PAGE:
What Credit Score Is Needed for a Personal Loan?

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Personal loans can help you tackle common financial problems: If you’re strapped for cash but have pressing financial obligations, such as car or home repairs, or need money for some other large expense, a personal loan might be your best option.

Your credit score is one of the most important factors lenders take into account when they consider your eligibility for a personal loan. The interest rate you receive will also be affected by your score. As you consider personal loans offered by local banks and credit unions, find out what credit score is needed for a personal loan, how your score is determined and what rates you can expect.

How To: Get the Best Personal Loan Rates

Your Credit Score and Why It Matters

Banking customers who use credit cards and take out loans have credit scores. Your score is a three-digit number that tells banks how trustworthy you are as a borrower. Your credit score is also a reflection of your repayment history and debts.

Your credit score is based on your credit report, which is a detailed summary of your credit activity over the years. Information on your report is collected by the three major credit bureaus: TransUnion, Experian and Equifax. Your lenders report your repayment history to these organizations.

Credit bureaus use a scoring system based on the Fair Isaac Corporation. Your FICO score can range anywhere from 300 to 850. The better your score, the more liable you are to qualify for higher loan amounts and lower personal loan interest rates. You can still get loans with bad credit. But if you have a low score, you might only qualify for loans for people with bad credit or bad-credit personal loans — that is, small loans with high rates.

What Credit Score Do I Need for a Personal Loan?

Because personal loans are unsecured loans — meaning they are not backed by any sort of collateral — interest rates can vary wildly based on your creditworthiness. Customers who used LendingTree to review personal loan rates in October 2016 saw rates as low as 5.99 percent and as high as 21.9 percent.

For personal loans, a difference of just 50 points on your credit score can affect your interest rate by several percentage points. Lanco Federal Credit Union, for example, offers the following personal loan rates based on your credit score:

  • Customers with 750+ scores receive an 8.99% APR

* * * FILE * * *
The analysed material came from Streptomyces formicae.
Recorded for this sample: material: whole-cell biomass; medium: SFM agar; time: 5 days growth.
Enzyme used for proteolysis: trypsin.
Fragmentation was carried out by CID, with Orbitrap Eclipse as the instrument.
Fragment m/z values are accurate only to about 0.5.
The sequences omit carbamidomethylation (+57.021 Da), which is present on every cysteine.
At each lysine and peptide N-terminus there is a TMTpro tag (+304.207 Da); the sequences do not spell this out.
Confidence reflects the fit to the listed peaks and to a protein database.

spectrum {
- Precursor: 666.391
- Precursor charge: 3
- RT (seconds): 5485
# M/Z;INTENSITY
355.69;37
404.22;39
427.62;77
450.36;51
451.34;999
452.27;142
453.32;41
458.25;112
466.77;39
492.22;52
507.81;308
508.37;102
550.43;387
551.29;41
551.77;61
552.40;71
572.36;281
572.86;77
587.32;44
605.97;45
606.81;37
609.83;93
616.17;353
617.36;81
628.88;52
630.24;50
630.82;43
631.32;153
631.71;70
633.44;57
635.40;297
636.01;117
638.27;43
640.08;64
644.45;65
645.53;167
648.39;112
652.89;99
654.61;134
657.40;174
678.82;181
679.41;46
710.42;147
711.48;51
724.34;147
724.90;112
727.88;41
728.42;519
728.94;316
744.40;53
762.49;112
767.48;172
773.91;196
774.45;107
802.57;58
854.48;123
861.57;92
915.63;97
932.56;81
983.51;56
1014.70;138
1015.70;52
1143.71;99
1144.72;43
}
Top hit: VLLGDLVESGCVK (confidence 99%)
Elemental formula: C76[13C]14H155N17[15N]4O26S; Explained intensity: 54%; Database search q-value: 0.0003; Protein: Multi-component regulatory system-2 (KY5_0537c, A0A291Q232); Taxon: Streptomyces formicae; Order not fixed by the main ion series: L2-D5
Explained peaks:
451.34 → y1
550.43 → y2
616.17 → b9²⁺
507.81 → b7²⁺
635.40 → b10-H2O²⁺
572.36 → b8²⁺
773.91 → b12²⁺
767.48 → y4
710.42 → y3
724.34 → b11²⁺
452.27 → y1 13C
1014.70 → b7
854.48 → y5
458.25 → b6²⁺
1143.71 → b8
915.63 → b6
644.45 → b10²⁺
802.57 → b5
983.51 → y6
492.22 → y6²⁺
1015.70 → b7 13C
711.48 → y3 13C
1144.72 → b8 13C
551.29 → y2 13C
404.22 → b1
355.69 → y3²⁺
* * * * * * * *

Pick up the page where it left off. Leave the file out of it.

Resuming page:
• 700-749 scores receive a 9.99% APR
  • 660-699 scores receive an 11.99% APR
  • 620-659 scores receive a 15.99% APR
  • If your score is under 620, your rate will be 17.99% APR

So although personal loans for bad credit are available, they won’t be the best loans with the lowest interest rates. The minimum credit score for a personal loan approval will vary by lender, so check with the lenders you’re interested in to understand what number they’re looking for.

Find Out: What Is a Good Credit Score?

How Good Credit Helps You Save on Personal Loans

Raising your credit score will affect the affordability of your personal loan, saving you money on interest over time. Consider the following data from LendingTree:

  • A personal loan borrower with a poor credit score who finances $10,000 for 48 months with a 21.9% APR can expect to pay $15,096.87 over the life of his loan.
  • A borrower with an excellent credit score who receives a 5.99% APR will pay $11,270.61 over the life of the same loan.

In this scenario, the borrower with the higher credit score saves more than $3,800 over the course of a four-year loan. Those savings amount to over $950 each year.

Reviewing Your Credit Report

Although lenders might also consider your employment history and monthly income when evaluating your creditworthiness, your credit report can make or break loan deals. Before applying for a personal loan online or directly with a lender, get a copy of your credit report and review it thoroughly.

“There could be items you’re not aware of that are bringing down your credit rating, such as unfavorable information from someone who has the same name as you, or being the victim of identity theft,” said Annie Sanchez, founder of website Debt Free Like Annie. If you notice inaccurate information, you can easily dispute it by writing the credit reporting company.

When reviewing your report, look out for information that might raise red flags for lenders. “If you have paid late, gone over 30 percent of your credit limit, closed your oldest credit cards, applied for too much credit at the same time or stuck to only one source of credit, it’s possible that you could get denied or receive an unfavorable interest rate,” said Sanchez.

See: 9 Ways to Improve Your Credit Score Today

How to Raise Your Credit Score

Your credit score changes often. If your score is less than ideal, you can build healthy financial habits to improve your credit standing over time. You might even make it your mission to raise your FICO score 100 points in one year, and help yourself become eligible for low-interest personal loans. Find out the credit score needed for a personal loan at a good rate from a lender you like, and aim for that number.

Correcting errors on your credit report can be a fast way to boosting your score. You can also aggressively pay down outstanding debts and set up automatic payments so you always pay bills on time. With an improved score, you can take out a personal loan with a lower rate. If you take extra care to pay back your loan on time, you can improve your credit score even more.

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